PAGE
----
Oct. 31 - Actor Sean Connery, most famous for playing James Bond during a Hollywood career spanning seven decades, died at the age of 90.
Nov. 3 - After record-setting early voting, people still showed up in droves on Election Day to cast their ballot.
Nov. 4 - President Donald Trump’s campaign filed lawsuits in Pennsylvania, Michigan and Georgia.
Nov. 6 - Trump’s Chief of Staff Mark Meadows was diagnosed with COVID-19.
Nov. 7 - NBC News projected Biden’s win against Trump for the 2020 presidential election.
Nov. 7 - Trump’s campaign team, led by Rudy Giuliani, held a news conference at Four Seasons Total Landscaping instead of the Four Seasons Hotel in Philadelphia.
Nov. 8 - The beloved and longtime host of “Jeopardy!”, Alex Trebek, died after a battle with pancreatic cancer. He was 80. He presided over the quiz show for more than 30 years.
Nov. 10 - Xbox Series X/S, Microsoft’s latest video game console, was released.
Nov. 12 - PlayStation 5, Sony’s latest video game console, was released.
Nov. 12 - Gov. Ralph Northam announced new statewide measures to contain COVID-19. Starting on November 15, all public and private in-person gatherings (indoors or outdoors) had to be limited to 25 people, down from the previous cap of 250 people. There was also an expansion of the mask mandate, strengthened enforcement of safety measures within essential retail businesses, and an on-site alcohol curfew at restaurants and other food and drink establishments.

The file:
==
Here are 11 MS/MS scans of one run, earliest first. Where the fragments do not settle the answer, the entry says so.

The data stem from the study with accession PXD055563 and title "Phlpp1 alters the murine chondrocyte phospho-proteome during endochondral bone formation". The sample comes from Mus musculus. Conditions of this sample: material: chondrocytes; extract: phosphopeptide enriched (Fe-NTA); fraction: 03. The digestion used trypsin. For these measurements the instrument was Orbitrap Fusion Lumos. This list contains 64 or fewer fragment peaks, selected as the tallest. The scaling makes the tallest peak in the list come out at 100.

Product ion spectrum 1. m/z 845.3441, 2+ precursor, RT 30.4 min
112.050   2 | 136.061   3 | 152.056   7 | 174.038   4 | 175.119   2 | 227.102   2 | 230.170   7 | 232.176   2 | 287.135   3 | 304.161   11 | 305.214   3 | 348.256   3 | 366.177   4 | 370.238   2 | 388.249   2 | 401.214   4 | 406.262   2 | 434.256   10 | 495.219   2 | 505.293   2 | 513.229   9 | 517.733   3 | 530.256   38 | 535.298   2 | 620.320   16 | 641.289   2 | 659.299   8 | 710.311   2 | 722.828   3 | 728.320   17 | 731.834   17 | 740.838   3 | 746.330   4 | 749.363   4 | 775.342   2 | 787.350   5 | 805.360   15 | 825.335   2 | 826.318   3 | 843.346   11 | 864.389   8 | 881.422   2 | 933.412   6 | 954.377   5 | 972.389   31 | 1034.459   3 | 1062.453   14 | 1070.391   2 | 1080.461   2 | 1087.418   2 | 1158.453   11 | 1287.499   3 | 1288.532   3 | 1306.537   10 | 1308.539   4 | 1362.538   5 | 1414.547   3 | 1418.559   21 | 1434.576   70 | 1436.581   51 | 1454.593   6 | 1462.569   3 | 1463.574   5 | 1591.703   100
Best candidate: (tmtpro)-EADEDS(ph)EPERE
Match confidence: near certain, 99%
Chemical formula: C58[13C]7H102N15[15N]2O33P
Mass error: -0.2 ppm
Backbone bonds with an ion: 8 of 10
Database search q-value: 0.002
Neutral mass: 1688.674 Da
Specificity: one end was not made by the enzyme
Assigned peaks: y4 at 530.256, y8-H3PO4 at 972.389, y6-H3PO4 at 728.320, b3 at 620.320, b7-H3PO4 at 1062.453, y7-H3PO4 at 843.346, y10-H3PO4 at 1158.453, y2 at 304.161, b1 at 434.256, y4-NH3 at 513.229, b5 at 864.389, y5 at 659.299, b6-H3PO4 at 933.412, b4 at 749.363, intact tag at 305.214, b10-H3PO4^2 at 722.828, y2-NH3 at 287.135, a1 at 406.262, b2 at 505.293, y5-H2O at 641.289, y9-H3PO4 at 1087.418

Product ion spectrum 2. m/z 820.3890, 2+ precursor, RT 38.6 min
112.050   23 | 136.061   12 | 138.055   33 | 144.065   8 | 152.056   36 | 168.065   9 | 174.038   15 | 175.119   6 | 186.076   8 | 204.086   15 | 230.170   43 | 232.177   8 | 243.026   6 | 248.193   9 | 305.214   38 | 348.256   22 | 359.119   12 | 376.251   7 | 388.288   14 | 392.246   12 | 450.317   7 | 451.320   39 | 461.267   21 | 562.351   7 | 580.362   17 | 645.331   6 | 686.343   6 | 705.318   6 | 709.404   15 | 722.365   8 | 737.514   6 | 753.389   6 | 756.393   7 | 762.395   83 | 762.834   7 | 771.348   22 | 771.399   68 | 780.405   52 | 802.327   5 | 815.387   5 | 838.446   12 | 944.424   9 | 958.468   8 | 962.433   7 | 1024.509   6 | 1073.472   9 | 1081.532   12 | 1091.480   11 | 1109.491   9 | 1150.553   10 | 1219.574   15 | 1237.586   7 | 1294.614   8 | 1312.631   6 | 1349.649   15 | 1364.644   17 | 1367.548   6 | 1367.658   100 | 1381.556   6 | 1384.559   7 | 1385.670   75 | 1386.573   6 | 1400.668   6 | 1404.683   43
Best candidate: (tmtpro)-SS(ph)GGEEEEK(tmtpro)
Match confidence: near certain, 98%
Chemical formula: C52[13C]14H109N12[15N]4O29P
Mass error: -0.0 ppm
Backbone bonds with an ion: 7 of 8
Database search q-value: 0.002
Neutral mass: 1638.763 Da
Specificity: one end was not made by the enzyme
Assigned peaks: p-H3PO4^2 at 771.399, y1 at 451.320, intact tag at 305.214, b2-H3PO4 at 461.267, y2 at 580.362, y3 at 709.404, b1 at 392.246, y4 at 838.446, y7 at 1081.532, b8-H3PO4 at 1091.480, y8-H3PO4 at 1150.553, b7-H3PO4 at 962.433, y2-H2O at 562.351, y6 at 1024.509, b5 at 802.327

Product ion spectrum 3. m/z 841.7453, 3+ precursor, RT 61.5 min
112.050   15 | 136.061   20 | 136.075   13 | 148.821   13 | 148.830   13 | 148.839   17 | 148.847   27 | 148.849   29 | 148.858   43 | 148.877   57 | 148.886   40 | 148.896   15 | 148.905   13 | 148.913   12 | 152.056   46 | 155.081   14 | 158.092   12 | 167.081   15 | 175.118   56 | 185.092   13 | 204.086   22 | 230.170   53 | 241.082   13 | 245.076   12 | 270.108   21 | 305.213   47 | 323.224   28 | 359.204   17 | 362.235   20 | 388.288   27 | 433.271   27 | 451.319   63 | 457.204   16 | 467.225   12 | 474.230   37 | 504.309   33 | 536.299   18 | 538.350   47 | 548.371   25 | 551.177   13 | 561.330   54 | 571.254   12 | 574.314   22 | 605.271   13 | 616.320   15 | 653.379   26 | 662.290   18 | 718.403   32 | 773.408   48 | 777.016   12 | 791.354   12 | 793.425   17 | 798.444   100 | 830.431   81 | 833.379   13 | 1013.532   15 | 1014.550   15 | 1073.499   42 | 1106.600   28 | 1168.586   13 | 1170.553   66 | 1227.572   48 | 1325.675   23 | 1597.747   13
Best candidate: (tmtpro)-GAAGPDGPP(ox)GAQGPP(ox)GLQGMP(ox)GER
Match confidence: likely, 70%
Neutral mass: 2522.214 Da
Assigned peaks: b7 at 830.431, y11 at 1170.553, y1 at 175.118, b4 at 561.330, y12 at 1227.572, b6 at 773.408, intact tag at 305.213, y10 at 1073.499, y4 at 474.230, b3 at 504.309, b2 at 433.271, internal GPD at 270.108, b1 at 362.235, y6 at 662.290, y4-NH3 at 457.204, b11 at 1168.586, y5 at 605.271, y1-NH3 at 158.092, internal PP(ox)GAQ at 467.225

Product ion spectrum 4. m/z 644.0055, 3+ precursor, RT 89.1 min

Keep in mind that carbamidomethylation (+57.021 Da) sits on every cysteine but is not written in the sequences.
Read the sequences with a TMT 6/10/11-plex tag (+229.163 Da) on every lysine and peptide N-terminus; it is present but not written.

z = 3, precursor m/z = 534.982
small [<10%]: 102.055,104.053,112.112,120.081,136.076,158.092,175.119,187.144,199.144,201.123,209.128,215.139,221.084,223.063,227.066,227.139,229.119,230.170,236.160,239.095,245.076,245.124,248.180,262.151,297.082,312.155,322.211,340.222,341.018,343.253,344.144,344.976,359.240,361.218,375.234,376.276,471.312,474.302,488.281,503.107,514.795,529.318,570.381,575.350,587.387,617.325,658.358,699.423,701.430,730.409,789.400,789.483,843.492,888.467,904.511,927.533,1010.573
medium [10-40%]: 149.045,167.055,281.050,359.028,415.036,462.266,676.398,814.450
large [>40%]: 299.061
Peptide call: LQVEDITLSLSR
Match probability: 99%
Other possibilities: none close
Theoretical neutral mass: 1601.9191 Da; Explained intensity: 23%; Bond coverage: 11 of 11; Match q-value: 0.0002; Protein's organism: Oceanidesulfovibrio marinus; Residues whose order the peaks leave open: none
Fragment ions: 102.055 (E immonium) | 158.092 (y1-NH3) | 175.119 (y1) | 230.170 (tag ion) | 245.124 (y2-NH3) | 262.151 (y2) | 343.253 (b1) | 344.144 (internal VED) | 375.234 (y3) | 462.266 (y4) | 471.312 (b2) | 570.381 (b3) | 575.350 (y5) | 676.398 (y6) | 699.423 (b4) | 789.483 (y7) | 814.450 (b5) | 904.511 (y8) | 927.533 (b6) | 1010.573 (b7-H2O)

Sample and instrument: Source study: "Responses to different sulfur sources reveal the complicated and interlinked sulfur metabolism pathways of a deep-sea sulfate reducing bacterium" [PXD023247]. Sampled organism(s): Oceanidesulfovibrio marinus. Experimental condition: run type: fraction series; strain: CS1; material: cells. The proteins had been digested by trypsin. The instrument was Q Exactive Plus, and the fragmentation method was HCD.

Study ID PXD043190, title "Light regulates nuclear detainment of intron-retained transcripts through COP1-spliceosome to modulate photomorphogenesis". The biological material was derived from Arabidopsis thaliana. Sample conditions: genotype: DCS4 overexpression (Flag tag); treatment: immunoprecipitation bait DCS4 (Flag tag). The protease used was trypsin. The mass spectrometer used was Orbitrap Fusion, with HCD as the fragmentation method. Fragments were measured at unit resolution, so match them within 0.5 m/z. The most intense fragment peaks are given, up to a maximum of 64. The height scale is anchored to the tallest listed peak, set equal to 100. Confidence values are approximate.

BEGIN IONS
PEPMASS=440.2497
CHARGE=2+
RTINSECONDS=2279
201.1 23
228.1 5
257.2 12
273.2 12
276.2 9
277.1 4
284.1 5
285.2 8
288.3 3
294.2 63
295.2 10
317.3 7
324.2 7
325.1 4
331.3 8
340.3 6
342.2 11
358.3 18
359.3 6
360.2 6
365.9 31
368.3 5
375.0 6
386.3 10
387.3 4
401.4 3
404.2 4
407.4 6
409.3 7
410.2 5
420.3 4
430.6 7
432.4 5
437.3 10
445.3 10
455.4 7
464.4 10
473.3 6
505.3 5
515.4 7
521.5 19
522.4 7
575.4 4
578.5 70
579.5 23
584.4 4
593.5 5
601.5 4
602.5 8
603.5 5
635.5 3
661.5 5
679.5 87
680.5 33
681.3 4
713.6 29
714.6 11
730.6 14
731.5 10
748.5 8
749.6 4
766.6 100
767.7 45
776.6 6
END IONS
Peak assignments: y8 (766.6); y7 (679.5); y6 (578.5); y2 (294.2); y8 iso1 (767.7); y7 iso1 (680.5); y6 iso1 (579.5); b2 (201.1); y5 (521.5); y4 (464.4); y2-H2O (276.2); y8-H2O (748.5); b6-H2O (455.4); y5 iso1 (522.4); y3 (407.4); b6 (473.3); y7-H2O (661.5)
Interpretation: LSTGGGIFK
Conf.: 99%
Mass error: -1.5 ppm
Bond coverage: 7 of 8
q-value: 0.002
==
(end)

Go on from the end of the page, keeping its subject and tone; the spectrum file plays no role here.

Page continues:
Nov. 14 - Virginia surpassed 200,000 total COVID-19 cases since March.
Nov. 15 - Delayed to November, Dustin Johnson won The Masters with a record score of 268, 20-under-par.
Nov. 18 - People magazine named Michael B. Jordan as Sexiest Man Alive.
Nov. 20 - A spokesman said President Donald Trump’s son, Donald Trump Jr., tested positive for COVID-19.
Nov. 23 - The producers of “Jeopardy!” announced that show champion and record-holder Ken Jennings would be the first interim “Jeopardy!” host. The long-term host to replace Alex Trebek was to be announced at a later date.
Nov. 25 - Chadwick Boseman’s final film “Ma Rainey’s Black Bottom” was released on Netflix.
Nov. 25 - Meghan, the Duchess of Sussex, (formerly Markle), revealed in an opinion piece in The New York Times that she had a miscarriage in July, writing that “I knew, as I clutched my firstborn child, that I was losing my second.”